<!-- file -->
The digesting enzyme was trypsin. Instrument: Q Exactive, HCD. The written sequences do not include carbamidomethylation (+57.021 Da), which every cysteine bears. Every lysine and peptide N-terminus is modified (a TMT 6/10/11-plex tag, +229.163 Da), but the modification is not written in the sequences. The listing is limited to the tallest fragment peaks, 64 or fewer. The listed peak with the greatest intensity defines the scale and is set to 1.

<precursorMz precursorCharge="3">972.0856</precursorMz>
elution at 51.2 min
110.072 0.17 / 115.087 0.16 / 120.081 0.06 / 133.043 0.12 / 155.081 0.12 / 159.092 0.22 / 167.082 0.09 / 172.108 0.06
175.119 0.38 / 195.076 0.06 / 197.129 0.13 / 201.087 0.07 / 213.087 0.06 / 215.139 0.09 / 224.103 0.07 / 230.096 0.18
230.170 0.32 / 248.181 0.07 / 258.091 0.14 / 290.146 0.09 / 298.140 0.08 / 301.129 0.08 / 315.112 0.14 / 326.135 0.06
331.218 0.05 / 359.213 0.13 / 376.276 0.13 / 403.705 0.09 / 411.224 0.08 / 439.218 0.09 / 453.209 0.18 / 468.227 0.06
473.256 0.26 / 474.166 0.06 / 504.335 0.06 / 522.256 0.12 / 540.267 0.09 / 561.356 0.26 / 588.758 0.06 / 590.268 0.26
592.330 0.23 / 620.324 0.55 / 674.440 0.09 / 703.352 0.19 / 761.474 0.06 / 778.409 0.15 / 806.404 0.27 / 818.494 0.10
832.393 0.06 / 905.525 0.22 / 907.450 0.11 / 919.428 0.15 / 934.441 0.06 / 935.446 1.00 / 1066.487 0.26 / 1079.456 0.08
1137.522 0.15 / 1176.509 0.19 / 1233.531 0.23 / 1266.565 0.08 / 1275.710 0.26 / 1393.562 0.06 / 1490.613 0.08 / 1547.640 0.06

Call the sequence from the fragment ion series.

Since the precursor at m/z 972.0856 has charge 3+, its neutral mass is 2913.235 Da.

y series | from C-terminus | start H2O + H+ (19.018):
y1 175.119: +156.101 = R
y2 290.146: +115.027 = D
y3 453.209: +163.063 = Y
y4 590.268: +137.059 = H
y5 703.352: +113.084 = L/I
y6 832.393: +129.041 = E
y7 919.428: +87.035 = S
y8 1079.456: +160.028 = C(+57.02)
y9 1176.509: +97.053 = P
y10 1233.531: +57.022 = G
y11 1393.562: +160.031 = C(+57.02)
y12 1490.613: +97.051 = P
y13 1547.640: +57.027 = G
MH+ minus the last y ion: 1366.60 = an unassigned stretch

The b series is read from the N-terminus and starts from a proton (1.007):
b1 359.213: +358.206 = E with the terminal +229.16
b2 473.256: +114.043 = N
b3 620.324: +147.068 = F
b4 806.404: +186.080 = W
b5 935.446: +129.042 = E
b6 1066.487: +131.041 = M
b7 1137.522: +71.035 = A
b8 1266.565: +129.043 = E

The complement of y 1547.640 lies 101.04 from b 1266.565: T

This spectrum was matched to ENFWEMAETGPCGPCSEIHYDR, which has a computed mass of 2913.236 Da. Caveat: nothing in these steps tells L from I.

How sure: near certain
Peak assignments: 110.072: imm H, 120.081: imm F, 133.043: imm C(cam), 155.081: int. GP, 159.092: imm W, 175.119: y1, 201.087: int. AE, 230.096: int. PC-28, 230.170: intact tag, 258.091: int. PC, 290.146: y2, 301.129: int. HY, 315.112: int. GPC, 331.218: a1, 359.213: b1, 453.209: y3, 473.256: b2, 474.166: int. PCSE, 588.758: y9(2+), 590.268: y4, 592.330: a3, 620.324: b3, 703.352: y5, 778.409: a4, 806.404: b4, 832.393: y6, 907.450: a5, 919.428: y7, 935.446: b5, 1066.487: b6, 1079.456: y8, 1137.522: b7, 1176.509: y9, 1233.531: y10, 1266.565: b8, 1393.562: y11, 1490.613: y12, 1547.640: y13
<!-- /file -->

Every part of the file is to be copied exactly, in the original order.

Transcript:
The digesting enzyme was trypsin. Instrument: Q Exactive, HCD. The written sequences do not include carbamidomethylation (+57.021 Da), which every cysteine bears. Every lysine and peptide N-terminus is modified (a TMT 6/10/11-plex tag, +229.163 Da), but the modification is not written in the sequences. The listing is limited to the tallest fragment peaks, 64 or fewer. The listed peak with the greatest intensity defines the scale and is set to 1.

<precursorMz precursorCharge="3">972.0856</precursorMz>
elution at 51.2 min
110.072 0.17 / 115.087 0.16 / 120.081 0.06 / 133.043 0.12 / 155.081 0.12 / 159.092 0.22 / 167.082 0.09 / 172.108 0.06
175.119 0.38 / 195.076 0.06 / 197.129 0.13 / 201.087 0.07 / 213.087 0.06 / 215.139 0.09 / 224.103 0.07 / 230.096 0.18
230.170 0.32 / 248.181 0.07 / 258.091 0.14 / 290.146 0.09 / 298.140 0.08 / 301.129 0.08 / 315.112 0.14 / 326.135 0.06
331.218 0.05 / 359.213 0.13 / 376.276 0.13 / 403.705 0.09 / 411.224 0.08 / 439.218 0.09 / 453.209 0.18 / 468.227 0.06
473.256 0.26 / 474.166 0.06 / 504.335 0.06 / 522.256 0.12 / 540.267 0.09 / 561.356 0.26 / 588.758 0.06 / 590.268 0.26
592.330 0.23 / 620.324 0.55 / 674.440 0.09 / 703.352 0.19 / 761.474 0.06 / 778.409 0.15 / 806.404 0.27 / 818.494 0.10
832.393 0.06 / 905.525 0.22 / 907.450 0.11 / 919.428 0.15 / 934.441 0.06 / 935.446 1.00 / 1066.487 0.26 / 1079.456 0.08
1137.522 0.15 / 1176.509 0.19 / 1233.531 0.23 / 1266.565 0.08 / 1275.710 0.26 / 1393.562 0.06 / 1490.613 0.08 / 1547.640 0.06

Call the sequence from the fragment ion series.

Since the precursor at m/z 972.0856 has charge 3+, its neutral mass is 2913.235 Da.

y series | from C-terminus | start H2O + H+ (19.018):
y1 175.119: +156.101 = R
y2 290.146: +115.027 = D
y3 453.209: +163.063 = Y
y4 590.268: +137.059 = H
y5 703.352: +113.084 = L/I
y6 832.393: +129.041 = E
y7 919.428: +87.035 = S
y8 1079.456: +160.028 = C(+57.02)
y9 1176.509: +97.053 = P
y10 1233.531: +57.022 = G
y11 1393.562: +160.031 = C(+57.02)
y12 1490.613: +97.051 = P
y13 1547.640: +57.027 = G
MH+ minus the last y ion: 1366.60 = an unassigned stretch

The b series is read from the N-terminus and starts from a proton (1.007):
b1 359.213: +358.206 = E with the terminal +229.16
b2 473.256: +114.043 = N
b3 620.324: +147.068 = F
b4 806.404: +186.080 = W
b5 935.446: +129.042 = E
b6 1066.487: +131.041 = M
b7 1137.522: +71.035 = A
b8 1266.565: +129.043 = E

The complement of y 1547.640 lies 101.04 from b 1266.565: T

This spectrum was matched to ENFWEMAETGPCGPCSEIHYDR, which has a computed mass of 2913.236 Da. Caveat: nothing in these steps tells L from I.

How sure: near certain
Peak assignments: 110.072: imm H, 120.081: imm F, 133.043: imm C(cam), 155.081: int. GP, 159.092: imm W, 175.119: y1, 201.087: int. AE, 230.096: int. PC-28, 230.170: intact tag, 258.091: int. PC, 290.146: y2, 301.129: int. HY, 315.112: int. GPC, 331.218: a1, 359.213: b1, 453.209: y3, 473.256: b2, 474.166: int. PCSE, 588.758: y9(2+), 590.268: y4, 592.330: a3, 620.324: b3, 703.352: y5, 778.409: a4, 806.404: b4, 832.393: y6, 907.450: a5, 919.428: y7, 935.446: b5, 1066.487: b6, 1079.456: y8, 1137.522: b7, 1176.509: y9, 1233.531: y10, 1266.565: b8, 1393.562: y11, 1490.613: y12, 1547.640: y13